National Immigrant Integration Conference Highlights Innovative Initiatives in States and Cities

Exploring immigration and immigrant integration trends through a state and local level lens is increasingly popular among the broader media and national policymakers. More spotlights are being shone on the innovative integration initiatives in a growing number of cities. These initiatives are often the result of cross-sector collaborations of local civic, elected, government, non-profit, business, faith, education, and other leaders pursuing means to strengthen immigrant integration in their neighborhoods and communities. Although I’ve written about immigrant integration in cities and metropolitan areas for The Migrationist before, recent activities only serve to exemplify the growing momentum on immigrant integration at the local level, in spite of gridlock in Washington on immigration reform. For instance, President Obama spoke from Nashville, Tennessee in early December about his Administration’s recent executive actions on immigration. Nashville, a “new immigrant destination” without a long history of receiving diverse immigrant populations, serves as an example of what can be accomplished when different sectors of a city work together around a common issue. Meanwhile, more cities continue to join movements like Cities United for Immigration Action, Cities for Citizenship, and Welcoming America’s Welcoming Cities and Counties initiative. And in mid-December, many states and cities highlighted their immigrant integration efforts at the seventh annual National Immigrant Integration Conference, held in Los Angeles, California, December 14-16.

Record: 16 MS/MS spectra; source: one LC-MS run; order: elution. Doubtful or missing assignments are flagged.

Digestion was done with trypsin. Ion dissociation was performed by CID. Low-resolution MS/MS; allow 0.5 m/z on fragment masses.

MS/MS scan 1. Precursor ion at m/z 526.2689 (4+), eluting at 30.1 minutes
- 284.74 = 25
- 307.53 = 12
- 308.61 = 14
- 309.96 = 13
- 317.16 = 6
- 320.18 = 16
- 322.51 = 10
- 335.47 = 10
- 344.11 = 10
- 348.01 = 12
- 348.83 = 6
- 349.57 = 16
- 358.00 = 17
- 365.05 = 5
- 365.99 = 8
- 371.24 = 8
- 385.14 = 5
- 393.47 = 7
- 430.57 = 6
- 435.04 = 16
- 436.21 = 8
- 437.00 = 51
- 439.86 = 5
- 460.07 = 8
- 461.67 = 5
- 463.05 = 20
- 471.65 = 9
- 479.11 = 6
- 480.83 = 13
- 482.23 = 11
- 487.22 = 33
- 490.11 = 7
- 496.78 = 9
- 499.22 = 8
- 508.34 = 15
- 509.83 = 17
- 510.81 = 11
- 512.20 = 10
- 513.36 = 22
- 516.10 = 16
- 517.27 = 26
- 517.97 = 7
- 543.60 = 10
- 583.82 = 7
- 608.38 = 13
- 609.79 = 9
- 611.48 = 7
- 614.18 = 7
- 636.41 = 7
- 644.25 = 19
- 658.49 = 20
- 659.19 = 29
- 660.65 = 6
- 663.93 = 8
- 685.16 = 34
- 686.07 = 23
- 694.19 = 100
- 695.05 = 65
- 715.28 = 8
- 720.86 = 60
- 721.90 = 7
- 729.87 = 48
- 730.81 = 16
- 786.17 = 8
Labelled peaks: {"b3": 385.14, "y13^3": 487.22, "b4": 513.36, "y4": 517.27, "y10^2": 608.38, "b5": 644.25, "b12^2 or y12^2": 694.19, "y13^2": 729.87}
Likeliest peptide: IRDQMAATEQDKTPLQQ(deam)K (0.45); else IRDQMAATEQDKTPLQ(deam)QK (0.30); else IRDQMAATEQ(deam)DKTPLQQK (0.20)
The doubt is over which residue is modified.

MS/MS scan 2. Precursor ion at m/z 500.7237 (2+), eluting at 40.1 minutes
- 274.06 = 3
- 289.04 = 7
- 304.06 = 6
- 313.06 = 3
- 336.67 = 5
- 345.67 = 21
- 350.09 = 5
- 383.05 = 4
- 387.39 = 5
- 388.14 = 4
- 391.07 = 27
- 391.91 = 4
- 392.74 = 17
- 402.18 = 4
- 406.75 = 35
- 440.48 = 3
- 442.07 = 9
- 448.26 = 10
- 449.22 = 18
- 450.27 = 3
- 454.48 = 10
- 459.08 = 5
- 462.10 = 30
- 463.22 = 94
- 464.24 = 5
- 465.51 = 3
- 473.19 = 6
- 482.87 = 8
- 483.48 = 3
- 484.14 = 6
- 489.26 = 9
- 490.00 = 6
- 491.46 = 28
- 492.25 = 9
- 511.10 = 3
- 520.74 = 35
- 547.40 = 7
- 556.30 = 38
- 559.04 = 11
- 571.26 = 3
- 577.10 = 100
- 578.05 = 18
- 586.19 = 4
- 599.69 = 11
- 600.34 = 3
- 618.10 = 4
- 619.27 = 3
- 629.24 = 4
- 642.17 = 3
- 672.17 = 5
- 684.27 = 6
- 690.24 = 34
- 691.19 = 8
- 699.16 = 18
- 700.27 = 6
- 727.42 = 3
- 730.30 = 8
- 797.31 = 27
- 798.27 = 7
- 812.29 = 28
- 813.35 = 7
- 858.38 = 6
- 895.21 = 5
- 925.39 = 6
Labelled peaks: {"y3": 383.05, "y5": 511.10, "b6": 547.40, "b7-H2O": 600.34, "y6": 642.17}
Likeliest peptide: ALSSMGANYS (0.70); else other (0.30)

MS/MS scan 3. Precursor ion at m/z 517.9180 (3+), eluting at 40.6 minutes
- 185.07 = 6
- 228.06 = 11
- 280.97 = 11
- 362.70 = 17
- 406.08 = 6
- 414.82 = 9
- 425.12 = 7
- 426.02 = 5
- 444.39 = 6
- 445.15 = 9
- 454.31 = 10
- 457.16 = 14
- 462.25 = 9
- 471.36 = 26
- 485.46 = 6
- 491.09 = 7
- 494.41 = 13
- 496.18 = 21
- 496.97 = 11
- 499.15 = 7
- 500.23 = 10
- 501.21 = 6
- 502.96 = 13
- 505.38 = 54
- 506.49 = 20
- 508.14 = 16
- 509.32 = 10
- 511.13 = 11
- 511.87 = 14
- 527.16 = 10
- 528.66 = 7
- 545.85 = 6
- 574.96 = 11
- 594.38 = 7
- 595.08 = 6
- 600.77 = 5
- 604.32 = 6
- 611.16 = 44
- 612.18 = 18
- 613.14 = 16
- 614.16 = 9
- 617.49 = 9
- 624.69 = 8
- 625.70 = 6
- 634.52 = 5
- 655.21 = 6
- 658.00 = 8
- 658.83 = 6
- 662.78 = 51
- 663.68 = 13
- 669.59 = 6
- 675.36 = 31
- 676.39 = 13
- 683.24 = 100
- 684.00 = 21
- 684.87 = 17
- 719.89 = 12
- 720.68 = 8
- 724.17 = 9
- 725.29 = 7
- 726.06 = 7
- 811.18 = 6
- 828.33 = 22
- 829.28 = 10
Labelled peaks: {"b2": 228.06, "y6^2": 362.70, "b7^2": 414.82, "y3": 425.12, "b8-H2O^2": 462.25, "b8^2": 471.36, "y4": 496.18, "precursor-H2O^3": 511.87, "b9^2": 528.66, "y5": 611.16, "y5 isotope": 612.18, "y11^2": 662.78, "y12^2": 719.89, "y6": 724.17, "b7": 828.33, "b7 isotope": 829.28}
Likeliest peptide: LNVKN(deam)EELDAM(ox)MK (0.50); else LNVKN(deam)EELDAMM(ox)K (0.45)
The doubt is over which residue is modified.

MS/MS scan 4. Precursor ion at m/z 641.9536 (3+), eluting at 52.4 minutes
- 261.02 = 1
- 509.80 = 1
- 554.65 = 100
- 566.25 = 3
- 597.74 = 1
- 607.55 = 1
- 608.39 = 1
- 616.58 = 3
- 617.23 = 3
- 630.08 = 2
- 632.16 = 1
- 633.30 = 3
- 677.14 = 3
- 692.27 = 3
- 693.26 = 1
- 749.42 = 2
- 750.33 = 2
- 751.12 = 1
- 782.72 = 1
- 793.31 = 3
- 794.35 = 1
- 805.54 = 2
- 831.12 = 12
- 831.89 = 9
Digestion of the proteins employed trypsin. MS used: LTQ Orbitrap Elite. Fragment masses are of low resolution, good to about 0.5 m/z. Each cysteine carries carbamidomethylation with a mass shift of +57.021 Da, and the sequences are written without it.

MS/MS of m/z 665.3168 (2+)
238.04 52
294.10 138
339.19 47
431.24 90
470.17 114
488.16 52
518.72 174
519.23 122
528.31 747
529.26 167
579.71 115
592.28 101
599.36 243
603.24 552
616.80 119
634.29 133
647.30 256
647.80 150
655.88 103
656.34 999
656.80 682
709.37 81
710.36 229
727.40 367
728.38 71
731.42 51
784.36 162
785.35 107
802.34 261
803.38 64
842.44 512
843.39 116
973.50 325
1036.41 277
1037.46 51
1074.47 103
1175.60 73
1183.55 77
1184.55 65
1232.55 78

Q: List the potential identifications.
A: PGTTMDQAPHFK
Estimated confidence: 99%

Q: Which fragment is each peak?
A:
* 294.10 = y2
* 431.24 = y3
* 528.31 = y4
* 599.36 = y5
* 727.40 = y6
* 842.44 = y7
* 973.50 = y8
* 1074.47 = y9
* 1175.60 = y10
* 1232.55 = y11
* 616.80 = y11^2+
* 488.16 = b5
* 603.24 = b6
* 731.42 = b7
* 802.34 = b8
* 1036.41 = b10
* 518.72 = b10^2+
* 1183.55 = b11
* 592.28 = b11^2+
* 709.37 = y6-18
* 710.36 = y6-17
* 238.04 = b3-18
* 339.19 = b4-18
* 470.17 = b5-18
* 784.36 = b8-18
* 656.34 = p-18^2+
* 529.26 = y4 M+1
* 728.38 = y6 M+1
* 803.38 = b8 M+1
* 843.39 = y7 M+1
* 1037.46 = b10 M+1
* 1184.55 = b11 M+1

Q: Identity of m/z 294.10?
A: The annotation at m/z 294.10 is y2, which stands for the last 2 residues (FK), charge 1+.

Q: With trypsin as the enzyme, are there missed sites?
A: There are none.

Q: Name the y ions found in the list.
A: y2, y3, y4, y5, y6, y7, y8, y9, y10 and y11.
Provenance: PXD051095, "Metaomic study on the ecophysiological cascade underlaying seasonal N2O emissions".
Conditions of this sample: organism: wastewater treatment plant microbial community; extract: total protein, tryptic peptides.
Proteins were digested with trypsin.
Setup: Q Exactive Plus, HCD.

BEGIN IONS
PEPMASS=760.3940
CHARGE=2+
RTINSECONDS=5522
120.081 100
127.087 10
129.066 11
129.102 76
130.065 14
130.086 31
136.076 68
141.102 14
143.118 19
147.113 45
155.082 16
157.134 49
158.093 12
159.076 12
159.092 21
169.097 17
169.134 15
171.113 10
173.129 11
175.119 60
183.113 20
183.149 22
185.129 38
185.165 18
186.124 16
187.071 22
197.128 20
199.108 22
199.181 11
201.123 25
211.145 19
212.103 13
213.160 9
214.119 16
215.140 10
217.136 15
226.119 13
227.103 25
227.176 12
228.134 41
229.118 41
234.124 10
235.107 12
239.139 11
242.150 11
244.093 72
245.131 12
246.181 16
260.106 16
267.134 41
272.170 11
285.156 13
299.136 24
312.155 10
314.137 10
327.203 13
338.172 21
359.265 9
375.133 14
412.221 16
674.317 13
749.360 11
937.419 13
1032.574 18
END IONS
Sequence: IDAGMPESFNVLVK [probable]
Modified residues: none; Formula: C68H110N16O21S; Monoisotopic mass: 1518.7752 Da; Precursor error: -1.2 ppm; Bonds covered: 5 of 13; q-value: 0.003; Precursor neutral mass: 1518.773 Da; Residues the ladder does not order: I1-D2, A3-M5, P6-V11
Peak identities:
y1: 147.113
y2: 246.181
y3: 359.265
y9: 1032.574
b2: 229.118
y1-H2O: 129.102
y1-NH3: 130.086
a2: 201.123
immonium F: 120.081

The National Immigrant Integration Conference (NIIC), organized by the National Partnership for New Americans, is one of the largest annual convenings of individuals and organizations working on immigration and immigrant integration issues, challenges, and opportunities. “At the heart of this three-day conference is the collaborations and networks we seek to create and strengthen in order to build a stronger democracy and launch a new decade for immigrant integration,” Angelica Salas of the Coalition for Human Immigrant Rights Los Angeles (CHIRLA) said. “We have convened the nation’s leading policymakers, practitioners, faith leaders, elected officials and government employees, funders, organizers, researchers, business representatives, and other stakeholders from across the country to think, learn and strategize together.”

The conference featured nine tracks, each containing a variety of sessions, workshops, and speakers about particular integration topics. Conference tracks included:

  • economic opportunity, inclusion, and stability;
  • education services and systems: strengthening the cornerstone for integration;
  • healthy families and healthy communities;
  • arts, culture, mass media, and the immigrant experience;
  • from naturalization to full citizenship;
  • global migration and international models for integration;
  • engaging receiving communities;
  • strengthening our nation through workforce development;
  • and protecting our rights and expanding our freedoms.